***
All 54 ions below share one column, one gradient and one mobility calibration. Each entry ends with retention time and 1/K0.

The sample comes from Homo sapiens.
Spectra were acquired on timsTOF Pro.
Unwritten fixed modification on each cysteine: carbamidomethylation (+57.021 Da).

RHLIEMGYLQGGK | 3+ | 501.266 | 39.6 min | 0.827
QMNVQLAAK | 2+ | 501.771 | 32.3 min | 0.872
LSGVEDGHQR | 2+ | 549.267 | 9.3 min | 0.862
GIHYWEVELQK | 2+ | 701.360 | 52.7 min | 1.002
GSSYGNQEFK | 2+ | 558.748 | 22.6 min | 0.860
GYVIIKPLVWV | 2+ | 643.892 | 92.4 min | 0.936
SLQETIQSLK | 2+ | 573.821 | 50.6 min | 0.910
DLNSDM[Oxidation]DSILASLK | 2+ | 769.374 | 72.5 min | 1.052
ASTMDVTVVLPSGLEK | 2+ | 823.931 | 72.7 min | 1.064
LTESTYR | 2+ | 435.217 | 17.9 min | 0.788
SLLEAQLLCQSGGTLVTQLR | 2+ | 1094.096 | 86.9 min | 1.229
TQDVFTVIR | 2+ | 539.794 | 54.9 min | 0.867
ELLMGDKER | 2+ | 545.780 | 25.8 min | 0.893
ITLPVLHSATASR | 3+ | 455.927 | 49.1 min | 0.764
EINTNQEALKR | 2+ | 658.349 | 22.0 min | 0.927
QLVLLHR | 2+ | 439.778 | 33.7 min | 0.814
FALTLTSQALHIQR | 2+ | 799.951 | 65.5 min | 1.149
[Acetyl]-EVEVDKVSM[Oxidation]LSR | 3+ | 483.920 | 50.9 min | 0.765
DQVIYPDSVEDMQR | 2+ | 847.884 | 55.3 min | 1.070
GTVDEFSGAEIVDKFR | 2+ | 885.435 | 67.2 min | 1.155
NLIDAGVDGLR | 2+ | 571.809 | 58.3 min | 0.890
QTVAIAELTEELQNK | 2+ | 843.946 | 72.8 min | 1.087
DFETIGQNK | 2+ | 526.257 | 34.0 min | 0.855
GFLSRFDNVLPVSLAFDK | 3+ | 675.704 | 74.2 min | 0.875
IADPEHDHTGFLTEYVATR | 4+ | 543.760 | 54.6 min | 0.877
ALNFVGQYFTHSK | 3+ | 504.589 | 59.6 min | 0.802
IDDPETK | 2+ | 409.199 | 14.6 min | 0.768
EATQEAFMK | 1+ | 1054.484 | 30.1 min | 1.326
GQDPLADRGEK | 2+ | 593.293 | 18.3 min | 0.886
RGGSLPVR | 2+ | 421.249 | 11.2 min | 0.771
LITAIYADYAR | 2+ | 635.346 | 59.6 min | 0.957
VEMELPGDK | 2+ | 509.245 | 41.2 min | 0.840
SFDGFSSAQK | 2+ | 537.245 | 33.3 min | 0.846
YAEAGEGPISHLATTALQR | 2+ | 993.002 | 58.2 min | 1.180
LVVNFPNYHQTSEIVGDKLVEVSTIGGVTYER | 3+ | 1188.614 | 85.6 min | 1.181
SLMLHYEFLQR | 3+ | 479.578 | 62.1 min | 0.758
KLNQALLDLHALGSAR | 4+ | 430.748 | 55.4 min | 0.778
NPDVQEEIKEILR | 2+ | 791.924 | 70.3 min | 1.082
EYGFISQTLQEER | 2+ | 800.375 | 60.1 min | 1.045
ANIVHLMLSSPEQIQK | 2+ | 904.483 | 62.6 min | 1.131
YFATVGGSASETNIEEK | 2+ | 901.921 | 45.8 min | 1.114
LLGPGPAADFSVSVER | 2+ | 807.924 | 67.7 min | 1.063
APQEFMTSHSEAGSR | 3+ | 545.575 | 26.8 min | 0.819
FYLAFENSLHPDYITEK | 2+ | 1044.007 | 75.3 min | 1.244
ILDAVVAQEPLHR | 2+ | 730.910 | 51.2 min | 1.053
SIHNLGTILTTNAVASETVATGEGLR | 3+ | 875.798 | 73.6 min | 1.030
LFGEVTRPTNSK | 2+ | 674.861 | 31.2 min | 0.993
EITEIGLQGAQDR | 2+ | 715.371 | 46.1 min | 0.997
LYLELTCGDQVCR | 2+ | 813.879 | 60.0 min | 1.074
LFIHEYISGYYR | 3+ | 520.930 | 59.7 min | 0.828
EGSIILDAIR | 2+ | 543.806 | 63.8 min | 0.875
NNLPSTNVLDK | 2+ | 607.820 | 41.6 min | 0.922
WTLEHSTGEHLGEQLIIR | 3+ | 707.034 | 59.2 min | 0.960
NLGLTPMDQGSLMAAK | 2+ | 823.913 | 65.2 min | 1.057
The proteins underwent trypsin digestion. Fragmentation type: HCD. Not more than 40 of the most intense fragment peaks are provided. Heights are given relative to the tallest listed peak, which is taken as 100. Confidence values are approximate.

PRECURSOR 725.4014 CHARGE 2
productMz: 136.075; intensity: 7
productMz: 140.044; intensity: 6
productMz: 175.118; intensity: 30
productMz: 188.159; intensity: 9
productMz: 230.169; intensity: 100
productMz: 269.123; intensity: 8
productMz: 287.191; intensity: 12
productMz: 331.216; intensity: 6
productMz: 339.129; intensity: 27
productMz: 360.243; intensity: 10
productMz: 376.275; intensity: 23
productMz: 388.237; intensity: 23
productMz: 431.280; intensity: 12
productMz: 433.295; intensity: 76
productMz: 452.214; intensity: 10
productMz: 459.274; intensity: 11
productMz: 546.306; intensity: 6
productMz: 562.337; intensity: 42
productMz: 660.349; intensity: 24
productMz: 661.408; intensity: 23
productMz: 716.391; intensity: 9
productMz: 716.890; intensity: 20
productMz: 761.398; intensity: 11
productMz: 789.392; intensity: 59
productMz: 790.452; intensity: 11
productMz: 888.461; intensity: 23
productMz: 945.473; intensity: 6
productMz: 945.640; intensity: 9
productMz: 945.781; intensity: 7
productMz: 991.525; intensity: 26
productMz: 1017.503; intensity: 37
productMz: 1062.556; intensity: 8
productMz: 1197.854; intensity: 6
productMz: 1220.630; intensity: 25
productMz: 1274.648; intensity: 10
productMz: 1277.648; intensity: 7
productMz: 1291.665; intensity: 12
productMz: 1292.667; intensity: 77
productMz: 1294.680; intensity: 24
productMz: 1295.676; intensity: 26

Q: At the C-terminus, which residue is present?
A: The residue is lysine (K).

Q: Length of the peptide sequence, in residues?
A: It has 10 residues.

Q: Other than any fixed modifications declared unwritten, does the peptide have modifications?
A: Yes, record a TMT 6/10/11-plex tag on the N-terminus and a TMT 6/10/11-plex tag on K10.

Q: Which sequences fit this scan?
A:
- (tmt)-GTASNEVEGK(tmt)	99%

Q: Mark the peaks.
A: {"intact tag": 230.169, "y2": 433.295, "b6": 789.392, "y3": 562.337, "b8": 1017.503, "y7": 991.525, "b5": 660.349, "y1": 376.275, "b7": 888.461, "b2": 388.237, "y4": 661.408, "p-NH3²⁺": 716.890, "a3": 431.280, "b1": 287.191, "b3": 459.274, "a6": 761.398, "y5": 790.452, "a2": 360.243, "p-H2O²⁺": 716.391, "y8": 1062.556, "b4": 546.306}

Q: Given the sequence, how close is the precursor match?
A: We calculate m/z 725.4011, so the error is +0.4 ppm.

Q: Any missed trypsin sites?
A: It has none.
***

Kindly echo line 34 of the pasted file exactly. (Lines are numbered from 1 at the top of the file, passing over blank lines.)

RGGSLPVR | 2+ | 421.249 | 11.2 min | 0.771